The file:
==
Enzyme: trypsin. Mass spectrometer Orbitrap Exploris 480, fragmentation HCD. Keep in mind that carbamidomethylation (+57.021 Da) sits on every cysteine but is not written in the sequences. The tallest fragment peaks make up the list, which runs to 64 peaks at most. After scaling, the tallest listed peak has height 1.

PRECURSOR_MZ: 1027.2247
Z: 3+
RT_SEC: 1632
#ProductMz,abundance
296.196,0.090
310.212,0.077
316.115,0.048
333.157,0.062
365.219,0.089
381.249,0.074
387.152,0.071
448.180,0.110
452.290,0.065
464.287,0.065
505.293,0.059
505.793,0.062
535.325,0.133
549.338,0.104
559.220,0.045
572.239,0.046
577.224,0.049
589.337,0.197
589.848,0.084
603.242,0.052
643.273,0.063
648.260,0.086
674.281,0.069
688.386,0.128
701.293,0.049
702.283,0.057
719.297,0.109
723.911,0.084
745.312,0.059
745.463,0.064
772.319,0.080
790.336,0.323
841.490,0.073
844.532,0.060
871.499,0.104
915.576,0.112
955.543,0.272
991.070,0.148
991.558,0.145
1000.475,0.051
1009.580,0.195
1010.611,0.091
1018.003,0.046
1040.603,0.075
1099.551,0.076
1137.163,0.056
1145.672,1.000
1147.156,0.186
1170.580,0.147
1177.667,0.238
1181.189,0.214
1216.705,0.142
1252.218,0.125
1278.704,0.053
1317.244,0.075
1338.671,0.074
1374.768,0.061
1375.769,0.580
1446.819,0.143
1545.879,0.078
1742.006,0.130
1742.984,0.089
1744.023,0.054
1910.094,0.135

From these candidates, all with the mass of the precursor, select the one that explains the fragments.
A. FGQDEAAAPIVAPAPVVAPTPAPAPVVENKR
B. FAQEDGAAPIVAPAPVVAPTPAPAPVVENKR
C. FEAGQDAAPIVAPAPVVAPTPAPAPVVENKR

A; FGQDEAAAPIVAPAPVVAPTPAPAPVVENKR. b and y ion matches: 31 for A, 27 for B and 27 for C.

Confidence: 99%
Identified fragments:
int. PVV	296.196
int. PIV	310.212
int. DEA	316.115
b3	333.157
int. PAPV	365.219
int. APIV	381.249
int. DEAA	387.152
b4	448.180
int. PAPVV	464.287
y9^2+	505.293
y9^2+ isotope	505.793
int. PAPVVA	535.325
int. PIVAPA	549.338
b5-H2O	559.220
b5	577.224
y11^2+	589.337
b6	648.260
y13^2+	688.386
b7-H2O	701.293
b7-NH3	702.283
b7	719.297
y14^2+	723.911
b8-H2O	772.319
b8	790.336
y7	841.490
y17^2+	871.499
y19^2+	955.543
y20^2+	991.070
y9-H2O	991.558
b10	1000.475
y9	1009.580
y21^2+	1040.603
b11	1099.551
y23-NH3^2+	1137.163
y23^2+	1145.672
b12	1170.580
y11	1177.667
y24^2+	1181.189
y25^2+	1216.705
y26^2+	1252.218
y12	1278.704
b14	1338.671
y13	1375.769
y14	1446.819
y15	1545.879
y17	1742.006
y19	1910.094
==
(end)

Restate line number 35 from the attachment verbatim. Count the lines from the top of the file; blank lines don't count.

745.463,0.064